So, it has been a quiet month or quiet time of year. You make a business decision to apply for some cashflow assistance via the bank or other alternative business lenders. It is always good to understand the process from the other side to help you be better prepared and therefore save yourself some time and energy.
When applying for a business loan, you should first know your business credit score. For personal loan application, it’s pretty simple to get this a number of ways. There are many platforms in South Africa that allow you to access this information in a very simple way. For your business score, the methods are a bit different, but they still result in a number that will help you gauge your creditworthiness. For anyone looking to get a loan or get the best rate on a loan, knowing your score before you apply can be helpful and save you a lot of time (and money).
So, what does your score mean? How can you know if it’s a good or bad score?
Bad Scores Explained
While personal credit scores have some strict rules for what makes one good or bad, business credit scores are quite nuanced. You won’t find there to be the same hard line that designates scores at a specific number to be adequate for a loan. When it comes to business credit score, there are many variables that make up that number, and therefore not as simple as personal credit score.
Even the experts are reluctant to give a clear numeric value on what passes and what doesn’t. That doesn’t mean you have to go into an application blindly, however. We, at Fundrr believe that checking your own business score is very important before applying for a loan. Even though it is hard to understand the scoring model if you are not in the industry, we encourage business owners to pull the report and simply assess whether you are in the top 20% to 30% of the scoring spectrum.
Specific Scoring Models Matter
There’s another consideration that comes into play when dealing with business credit score: who is doing the scoring. Different agencies have different number and they each have their own definitions of what makes a person or business creditworthy. Therefore, whichever bureau you chose, determine their scale of good and bad and therefore try gauge where you fit in on that scale.
Options for Low Scores
Just as personal credit companies have some options for less favourable borrowers, business lenders do, too. With the rise of many alternative lenders on the market, there has been an increase of the acceptance rate of providing credit to small businesses. This is due to technological innovation, smart underwriting and the ability to access alternative data. If your score is too “low” for the banks to look at you, we strongly recommend trying to apply with some of the alternative business lenders out in the market. The rates will be higher than the banks, but if your business has enough margin to absorb it, then go ahead.
Another option is to look for secured lending opportunities. If your business owns some assets or wishes to acquire assets, you can secure the loan against the asset which will give you a better chance of being granted the loan if your score is “low”.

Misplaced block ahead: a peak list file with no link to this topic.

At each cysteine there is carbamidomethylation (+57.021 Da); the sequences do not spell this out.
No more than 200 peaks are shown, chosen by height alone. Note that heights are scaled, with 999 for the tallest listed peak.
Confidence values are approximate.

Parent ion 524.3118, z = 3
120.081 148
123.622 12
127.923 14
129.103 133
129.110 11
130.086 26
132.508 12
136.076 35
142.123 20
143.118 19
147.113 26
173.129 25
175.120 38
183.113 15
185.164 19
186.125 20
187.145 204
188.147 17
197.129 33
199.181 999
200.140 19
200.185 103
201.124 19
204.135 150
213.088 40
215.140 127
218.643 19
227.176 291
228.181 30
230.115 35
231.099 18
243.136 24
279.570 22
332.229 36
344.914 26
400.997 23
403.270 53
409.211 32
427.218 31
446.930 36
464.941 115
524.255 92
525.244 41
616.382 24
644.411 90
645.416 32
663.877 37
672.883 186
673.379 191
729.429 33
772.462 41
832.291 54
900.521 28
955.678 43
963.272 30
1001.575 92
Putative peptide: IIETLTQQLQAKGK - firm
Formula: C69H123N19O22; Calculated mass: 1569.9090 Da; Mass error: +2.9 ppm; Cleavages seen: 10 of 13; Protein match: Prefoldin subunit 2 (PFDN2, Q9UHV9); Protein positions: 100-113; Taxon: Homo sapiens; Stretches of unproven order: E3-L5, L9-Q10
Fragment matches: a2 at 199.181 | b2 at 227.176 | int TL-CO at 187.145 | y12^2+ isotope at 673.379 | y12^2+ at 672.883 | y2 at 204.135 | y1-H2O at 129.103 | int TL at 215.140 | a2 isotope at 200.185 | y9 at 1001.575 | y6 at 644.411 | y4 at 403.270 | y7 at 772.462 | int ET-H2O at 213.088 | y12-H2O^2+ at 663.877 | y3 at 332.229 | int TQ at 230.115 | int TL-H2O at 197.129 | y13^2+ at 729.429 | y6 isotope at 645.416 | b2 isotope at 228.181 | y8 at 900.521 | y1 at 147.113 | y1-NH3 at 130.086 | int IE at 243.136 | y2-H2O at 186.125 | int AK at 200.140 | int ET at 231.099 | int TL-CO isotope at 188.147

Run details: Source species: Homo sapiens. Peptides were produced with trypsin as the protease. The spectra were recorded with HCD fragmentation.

Traditional collateral can get you approved, as well. Securing your business loan with a home or the equipment you buy with the loan proceeds gives the bank (or other lenders on the market) a chance to get their money back, should you default. It can help bridge the gap between a hard “no” on your credit application and getting a modest loan at higher rates with a decent amount of collateral.
Raising Your Score is Preferred
While many options exist for small businesses with bad credit to get funds, the absolute best outcome for your company (especially in the long-term) is to raise your score and get approved for the most competitive lending offers. How can you bring up a sluggish business credit score? Start with these:
Ask vendors to report to credit
The companies you purchase goods and services from are not required to report your good payments to business credit agencies. They may, however, especially if you ask. If you have the choice to work between two similar vendors, choose the one that’s willing to help report your creditworthiness to the agencies.
Open at least one small business credit account.
If you’ve never opened an account in your business name, start now. It doesn’t have to have amazing terms, just be available. Use it, pay it off, and keep it open. Your score will reflect your good behaviour over time.
Keep your credit usage low.
Don’t use more than 20 – 30 percent of your available credit across all cards, and try not to have too much sitting on one card at a time. Bureaus do not show favourable outcomes to businesses that have high over utilization of revolving credit accounts.
Check your business credit report often.
Don’t take anything for granted. Always check to see that payments are being reported and that your history is building over time. Look for discrepancies that can drop your score and follow-up on any reporting errors you find promptly.
Never close accounts.
If you find that a credit card or open line of credit no longer works for you, just stop using it. Closing accounts will drop your score, so do what you can to keep it open. Some cards merely need a call from you once a year to let them know your intent to keep the line open; others require a charge once in a while. Do what you need to keep your credit accounts available, even if they aren’t your favourite. More open, paid-off accounts can help boost that score!
While having a low score is frustrating, many small businesses have no business credit score at all—which can be just as bad. If you haven’t done anything to establish a business credit footprint, don’t delay. Now’s the time to start creating the perfect score to access the best cards and loans available for your growing company.
If you wish to get some assistance in this space, please contact us and we will gladly assist.